Monday, September 15, 2008

Climate change: all about coal

NASA's Professor James Hansen has a paper [PDF] out analysing the effects of fossil fuel burning on the global climate and modelling several scenarios of future usage to get an idea of possible policy options. The short version is that it is basically all about coal - there just isn't enough conventional oil and natural gas to drive atmospheric CO2 concentrations above the (really) dangerous 450 parts per million level. If we constrain coal emissions, either by shutting down plants or using carbon capture and sequestration technology to freeze and then reduce emissions (first in developed countries, then in developing ones), and refrain from exploiting unconventional fossil fuel sources such as tar sands, shale oil and methane clathrates, then CO2 concentrations will peak at or below 450ppm and then decline. Given the effects we're already seeing, that's still probably not a safe level, but its a lot safer than the runaway levels we'll see if we keep burning coal.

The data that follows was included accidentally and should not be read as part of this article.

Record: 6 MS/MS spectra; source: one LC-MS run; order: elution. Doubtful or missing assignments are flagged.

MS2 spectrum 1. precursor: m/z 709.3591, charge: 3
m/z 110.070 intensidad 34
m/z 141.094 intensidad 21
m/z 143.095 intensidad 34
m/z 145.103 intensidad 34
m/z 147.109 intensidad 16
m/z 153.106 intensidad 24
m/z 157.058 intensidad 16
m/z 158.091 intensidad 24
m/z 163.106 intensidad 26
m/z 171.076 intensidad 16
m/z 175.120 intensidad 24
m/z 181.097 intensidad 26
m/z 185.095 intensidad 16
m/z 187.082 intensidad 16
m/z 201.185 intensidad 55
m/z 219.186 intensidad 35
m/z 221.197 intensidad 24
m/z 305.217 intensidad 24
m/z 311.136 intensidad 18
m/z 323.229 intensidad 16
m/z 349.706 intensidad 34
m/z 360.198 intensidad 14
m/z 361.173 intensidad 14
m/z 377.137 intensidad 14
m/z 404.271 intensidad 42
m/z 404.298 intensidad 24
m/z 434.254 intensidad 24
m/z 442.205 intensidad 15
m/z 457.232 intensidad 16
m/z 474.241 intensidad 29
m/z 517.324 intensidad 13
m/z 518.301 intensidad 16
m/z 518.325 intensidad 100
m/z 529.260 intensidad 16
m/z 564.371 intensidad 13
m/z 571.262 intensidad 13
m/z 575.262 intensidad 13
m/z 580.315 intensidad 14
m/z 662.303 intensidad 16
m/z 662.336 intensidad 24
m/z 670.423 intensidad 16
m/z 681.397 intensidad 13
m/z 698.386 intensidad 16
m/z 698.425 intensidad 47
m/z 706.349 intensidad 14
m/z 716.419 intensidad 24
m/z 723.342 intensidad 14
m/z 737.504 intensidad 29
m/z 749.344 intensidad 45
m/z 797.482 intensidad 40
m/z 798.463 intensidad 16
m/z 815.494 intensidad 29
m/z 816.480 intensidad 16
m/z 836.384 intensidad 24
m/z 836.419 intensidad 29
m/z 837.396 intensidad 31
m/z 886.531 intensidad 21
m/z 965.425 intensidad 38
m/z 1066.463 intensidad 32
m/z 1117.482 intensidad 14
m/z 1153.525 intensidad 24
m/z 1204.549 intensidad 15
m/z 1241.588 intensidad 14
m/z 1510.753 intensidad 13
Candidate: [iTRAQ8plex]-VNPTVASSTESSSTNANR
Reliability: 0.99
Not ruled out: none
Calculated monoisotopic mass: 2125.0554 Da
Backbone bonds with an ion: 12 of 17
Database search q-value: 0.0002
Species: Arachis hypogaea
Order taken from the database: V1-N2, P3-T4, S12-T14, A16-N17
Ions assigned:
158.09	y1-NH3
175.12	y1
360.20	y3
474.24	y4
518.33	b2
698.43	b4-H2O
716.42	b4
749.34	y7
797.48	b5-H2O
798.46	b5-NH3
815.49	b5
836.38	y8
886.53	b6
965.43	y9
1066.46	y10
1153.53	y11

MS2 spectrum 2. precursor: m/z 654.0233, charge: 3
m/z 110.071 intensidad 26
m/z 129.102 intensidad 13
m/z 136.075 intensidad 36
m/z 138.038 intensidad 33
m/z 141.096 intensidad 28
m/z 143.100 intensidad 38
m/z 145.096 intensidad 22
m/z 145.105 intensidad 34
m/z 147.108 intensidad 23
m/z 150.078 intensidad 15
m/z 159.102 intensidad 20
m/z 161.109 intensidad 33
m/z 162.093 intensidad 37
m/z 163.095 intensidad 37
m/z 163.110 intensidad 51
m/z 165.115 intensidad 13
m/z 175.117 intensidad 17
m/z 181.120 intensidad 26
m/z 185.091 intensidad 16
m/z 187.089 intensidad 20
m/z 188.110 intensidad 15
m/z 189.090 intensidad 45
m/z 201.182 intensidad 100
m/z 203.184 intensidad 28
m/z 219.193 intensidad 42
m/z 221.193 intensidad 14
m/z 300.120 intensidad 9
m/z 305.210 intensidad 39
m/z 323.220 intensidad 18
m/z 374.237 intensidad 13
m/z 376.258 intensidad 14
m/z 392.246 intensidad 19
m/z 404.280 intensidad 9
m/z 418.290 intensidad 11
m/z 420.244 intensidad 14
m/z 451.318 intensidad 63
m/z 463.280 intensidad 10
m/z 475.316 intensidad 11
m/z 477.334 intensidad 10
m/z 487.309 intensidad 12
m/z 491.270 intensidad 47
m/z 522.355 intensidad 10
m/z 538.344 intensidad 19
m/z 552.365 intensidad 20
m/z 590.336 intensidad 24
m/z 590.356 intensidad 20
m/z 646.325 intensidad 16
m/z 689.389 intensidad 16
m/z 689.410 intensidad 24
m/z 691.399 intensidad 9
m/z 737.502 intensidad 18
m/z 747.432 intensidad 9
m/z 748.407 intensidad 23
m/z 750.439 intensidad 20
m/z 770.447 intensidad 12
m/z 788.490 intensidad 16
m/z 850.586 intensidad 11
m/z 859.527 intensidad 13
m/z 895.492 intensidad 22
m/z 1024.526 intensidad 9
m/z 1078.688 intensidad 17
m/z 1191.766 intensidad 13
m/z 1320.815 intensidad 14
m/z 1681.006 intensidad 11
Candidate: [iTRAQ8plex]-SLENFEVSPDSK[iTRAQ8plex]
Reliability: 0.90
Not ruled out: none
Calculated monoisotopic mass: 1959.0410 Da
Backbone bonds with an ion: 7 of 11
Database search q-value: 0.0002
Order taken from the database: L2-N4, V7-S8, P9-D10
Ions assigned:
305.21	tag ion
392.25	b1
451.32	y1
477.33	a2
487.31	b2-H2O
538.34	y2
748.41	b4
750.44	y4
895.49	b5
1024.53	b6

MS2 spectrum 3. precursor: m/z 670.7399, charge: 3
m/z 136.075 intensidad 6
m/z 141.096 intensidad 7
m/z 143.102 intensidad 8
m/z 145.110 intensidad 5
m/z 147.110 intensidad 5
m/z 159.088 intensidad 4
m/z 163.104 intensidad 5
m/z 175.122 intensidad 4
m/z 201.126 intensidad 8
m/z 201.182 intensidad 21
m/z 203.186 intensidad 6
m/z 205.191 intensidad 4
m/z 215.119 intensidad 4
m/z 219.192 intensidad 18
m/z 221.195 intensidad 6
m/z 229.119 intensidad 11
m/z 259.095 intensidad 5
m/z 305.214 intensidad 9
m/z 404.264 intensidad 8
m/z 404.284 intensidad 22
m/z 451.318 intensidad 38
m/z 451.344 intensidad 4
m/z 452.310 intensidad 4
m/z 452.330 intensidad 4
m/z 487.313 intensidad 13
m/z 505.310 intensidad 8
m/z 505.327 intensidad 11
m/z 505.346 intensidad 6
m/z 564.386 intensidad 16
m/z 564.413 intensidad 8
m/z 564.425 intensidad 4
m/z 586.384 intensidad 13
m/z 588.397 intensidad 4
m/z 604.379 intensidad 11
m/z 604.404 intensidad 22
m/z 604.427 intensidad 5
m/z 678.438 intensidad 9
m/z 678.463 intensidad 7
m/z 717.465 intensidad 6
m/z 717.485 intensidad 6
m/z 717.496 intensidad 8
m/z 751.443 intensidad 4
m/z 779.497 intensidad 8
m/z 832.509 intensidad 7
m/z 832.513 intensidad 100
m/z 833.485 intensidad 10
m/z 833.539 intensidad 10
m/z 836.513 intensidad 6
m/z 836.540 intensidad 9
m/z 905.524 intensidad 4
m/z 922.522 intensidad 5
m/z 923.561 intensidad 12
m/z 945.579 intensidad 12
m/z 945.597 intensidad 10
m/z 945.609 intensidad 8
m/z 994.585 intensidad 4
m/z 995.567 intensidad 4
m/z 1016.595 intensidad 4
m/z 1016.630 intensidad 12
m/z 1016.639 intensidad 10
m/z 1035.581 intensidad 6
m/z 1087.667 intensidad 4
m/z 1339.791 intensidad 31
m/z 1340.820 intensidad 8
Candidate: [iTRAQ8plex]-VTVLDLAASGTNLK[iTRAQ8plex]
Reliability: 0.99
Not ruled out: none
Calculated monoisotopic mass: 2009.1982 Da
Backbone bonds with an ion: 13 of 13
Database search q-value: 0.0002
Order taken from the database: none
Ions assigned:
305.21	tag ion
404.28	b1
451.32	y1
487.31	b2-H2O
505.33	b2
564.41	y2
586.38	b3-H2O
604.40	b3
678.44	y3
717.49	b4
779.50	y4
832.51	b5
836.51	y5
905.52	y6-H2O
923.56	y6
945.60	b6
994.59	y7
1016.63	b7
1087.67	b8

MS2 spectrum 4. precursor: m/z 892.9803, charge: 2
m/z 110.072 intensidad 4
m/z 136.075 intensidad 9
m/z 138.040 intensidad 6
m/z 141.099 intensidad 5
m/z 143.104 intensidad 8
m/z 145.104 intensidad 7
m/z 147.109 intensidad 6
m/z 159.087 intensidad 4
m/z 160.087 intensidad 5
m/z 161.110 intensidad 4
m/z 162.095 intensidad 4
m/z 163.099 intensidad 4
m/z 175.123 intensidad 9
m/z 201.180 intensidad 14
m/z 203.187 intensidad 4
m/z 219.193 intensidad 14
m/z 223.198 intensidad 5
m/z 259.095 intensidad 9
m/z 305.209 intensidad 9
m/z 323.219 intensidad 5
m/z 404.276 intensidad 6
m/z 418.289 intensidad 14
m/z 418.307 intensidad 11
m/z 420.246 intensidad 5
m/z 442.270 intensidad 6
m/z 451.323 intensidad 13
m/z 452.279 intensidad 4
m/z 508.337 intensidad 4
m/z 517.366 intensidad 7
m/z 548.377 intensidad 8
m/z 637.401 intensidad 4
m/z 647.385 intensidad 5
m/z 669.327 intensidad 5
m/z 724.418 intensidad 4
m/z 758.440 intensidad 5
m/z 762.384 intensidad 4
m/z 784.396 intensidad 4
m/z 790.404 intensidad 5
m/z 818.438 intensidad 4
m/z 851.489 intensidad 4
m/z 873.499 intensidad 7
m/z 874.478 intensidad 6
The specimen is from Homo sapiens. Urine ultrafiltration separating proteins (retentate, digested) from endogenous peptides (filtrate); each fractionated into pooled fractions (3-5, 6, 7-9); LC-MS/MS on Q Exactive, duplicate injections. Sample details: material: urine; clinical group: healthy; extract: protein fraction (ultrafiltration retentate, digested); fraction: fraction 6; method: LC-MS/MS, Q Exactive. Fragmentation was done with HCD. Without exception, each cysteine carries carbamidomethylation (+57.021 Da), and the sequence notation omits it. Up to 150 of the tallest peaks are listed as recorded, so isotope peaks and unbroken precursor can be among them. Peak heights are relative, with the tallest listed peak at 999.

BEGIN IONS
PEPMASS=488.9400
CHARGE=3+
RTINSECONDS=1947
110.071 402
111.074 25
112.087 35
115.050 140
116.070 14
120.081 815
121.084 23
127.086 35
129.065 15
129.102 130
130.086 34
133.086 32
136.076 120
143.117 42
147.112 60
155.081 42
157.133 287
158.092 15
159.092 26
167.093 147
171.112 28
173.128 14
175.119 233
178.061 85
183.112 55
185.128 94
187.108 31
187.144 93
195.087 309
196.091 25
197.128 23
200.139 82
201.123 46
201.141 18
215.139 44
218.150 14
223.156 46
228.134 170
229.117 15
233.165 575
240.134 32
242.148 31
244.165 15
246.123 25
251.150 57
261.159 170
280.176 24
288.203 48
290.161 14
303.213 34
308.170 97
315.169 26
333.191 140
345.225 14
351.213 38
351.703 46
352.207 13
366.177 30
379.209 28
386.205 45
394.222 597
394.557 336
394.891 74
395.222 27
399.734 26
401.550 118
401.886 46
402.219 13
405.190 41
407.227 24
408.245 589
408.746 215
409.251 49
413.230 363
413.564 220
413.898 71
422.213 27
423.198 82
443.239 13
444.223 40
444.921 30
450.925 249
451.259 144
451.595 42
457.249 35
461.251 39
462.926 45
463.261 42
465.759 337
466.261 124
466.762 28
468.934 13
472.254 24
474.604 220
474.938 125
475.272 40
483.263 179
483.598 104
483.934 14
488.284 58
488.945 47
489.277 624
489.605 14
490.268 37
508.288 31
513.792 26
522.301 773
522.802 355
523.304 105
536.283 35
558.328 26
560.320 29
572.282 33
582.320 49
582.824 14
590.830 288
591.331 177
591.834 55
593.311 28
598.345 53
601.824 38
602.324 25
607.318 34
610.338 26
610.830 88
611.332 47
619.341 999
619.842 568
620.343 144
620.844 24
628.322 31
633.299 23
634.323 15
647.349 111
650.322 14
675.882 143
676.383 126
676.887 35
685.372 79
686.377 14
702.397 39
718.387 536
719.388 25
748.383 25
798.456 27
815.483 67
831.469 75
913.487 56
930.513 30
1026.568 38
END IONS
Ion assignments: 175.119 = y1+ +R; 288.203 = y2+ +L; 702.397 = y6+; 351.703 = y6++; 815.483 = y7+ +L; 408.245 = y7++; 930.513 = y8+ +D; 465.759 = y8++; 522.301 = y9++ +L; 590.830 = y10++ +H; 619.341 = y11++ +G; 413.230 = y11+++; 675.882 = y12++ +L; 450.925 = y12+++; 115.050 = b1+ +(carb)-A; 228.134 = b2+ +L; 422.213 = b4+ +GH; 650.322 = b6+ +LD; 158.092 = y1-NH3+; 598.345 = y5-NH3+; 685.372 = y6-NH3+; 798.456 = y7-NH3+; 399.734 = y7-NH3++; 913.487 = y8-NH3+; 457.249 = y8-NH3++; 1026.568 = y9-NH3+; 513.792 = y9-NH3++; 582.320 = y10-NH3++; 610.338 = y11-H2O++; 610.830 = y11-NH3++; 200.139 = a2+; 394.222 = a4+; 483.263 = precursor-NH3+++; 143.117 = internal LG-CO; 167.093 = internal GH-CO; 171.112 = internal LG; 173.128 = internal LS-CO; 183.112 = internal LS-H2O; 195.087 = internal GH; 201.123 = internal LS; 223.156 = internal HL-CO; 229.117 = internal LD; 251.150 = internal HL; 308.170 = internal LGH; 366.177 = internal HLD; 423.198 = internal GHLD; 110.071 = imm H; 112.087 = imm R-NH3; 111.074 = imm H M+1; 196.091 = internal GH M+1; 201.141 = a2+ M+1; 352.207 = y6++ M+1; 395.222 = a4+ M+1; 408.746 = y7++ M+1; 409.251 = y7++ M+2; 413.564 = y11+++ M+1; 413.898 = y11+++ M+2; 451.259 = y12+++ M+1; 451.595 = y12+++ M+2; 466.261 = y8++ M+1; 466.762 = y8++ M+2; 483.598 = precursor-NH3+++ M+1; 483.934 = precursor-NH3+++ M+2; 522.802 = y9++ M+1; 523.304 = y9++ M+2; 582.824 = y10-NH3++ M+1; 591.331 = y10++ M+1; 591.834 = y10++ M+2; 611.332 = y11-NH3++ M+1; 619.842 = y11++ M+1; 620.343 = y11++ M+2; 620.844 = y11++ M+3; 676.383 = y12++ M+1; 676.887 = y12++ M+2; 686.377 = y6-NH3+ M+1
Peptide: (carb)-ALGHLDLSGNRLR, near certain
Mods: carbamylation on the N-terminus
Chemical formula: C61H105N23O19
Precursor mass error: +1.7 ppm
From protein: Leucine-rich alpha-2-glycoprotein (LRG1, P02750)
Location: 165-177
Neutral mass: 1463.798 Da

Fortunately, New Zealand is already on the right path here: we've stuck a price on carbon (covering coal from 2010), and banned the construction of new coal-fired power plants. But we need to go further. Given its effects on the global climate, we really shouldn't be exporting coal to any country that does not have a Kyoto cap or equivalent policies to reduce emissions, and we should require an end-user certificate to ensure it is not transferred. Otherwise, we're simply undoing the progress we're making, and helping to perpetuate a problem we are struggling against